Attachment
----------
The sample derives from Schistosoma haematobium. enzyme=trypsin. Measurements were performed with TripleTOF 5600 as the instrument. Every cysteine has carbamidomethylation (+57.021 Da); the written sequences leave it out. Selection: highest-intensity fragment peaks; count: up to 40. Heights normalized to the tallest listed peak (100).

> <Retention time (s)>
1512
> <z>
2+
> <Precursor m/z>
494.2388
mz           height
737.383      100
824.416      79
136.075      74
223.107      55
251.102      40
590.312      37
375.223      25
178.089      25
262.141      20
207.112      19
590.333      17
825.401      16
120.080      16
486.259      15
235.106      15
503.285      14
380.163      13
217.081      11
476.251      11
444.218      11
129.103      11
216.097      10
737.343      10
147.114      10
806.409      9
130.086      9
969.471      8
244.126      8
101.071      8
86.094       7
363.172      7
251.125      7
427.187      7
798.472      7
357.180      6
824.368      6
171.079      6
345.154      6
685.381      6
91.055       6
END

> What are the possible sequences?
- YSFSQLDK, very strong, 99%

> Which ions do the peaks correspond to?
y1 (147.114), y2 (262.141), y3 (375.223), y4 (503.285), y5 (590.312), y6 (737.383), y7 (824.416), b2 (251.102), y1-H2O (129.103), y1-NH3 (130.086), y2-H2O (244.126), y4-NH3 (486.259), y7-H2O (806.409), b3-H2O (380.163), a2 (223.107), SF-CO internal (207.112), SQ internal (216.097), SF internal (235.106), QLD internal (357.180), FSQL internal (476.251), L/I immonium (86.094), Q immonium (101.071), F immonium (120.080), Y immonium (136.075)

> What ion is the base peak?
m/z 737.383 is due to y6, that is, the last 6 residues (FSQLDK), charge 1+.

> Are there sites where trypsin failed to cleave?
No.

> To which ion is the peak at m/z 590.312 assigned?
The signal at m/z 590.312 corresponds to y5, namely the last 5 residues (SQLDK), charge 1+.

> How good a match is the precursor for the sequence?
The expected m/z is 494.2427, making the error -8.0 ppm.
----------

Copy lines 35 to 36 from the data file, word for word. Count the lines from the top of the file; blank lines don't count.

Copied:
969.471      8
244.126      8